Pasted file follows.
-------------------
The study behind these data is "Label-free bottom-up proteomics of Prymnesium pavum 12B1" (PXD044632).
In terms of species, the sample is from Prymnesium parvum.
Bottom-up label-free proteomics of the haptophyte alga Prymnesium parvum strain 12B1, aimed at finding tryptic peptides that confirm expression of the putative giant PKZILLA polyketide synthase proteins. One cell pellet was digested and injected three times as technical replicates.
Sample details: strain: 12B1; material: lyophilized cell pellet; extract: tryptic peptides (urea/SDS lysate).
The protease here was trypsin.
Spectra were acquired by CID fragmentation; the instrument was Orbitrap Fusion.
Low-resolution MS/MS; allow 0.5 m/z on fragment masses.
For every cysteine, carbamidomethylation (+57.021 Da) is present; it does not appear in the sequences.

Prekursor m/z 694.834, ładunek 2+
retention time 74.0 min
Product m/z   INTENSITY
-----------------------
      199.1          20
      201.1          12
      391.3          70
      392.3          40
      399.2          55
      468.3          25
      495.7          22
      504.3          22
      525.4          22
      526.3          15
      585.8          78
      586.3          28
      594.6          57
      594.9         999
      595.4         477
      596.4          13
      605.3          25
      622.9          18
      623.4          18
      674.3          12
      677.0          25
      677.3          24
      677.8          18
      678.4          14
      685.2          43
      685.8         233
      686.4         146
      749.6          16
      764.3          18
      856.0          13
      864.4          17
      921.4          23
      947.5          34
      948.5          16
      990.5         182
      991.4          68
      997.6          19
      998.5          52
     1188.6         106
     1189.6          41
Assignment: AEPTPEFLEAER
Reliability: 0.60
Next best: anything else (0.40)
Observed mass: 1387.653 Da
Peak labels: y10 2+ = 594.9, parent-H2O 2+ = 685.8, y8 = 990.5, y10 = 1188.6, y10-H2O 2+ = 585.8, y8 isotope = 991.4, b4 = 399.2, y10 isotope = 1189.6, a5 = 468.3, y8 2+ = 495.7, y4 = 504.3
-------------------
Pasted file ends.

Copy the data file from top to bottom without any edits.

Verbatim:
The study behind these data is "Label-free bottom-up proteomics of Prymnesium pavum 12B1" (PXD044632).
In terms of species, the sample is from Prymnesium parvum.
Bottom-up label-free proteomics of the haptophyte alga Prymnesium parvum strain 12B1, aimed at finding tryptic peptides that confirm expression of the putative giant PKZILLA polyketide synthase proteins. One cell pellet was digested and injected three times as technical replicates.
Sample details: strain: 12B1; material: lyophilized cell pellet; extract: tryptic peptides (urea/SDS lysate).
The protease here was trypsin.
Spectra were acquired by CID fragmentation; the instrument was Orbitrap Fusion.
Low-resolution MS/MS; allow 0.5 m/z on fragment masses.
For every cysteine, carbamidomethylation (+57.021 Da) is present; it does not appear in the sequences.

Prekursor m/z 694.834, ładunek 2+
retention time 74.0 min
Product m/z   INTENSITY
-----------------------
      199.1          20
      201.1          12
      391.3          70
      392.3          40
      399.2          55
      468.3          25
      495.7          22
      504.3          22
      525.4          22
      526.3          15
      585.8          78
      586.3          28
      594.6          57
      594.9         999
      595.4         477
      596.4          13
      605.3          25
      622.9          18
      623.4          18
      674.3          12
      677.0          25
      677.3          24
      677.8          18
      678.4          14
      685.2          43
      685.8         233
      686.4         146
      749.6          16
      764.3          18
      856.0          13
      864.4          17
      921.4          23
      947.5          34
      948.5          16
      990.5         182
      991.4          68
      997.6          19
      998.5          52
     1188.6         106
     1189.6          41
Assignment: AEPTPEFLEAER
Reliability: 0.60
Next best: anything else (0.40)
Observed mass: 1387.653 Da
Peak labels: y10 2+ = 594.9, parent-H2O 2+ = 685.8, y8 = 990.5, y10 = 1188.6, y10-H2O 2+ = 585.8, y8 isotope = 991.4, b4 = 399.2, y10 isotope = 1189.6, a5 = 468.3, y8 2+ = 495.7, y4 = 504.3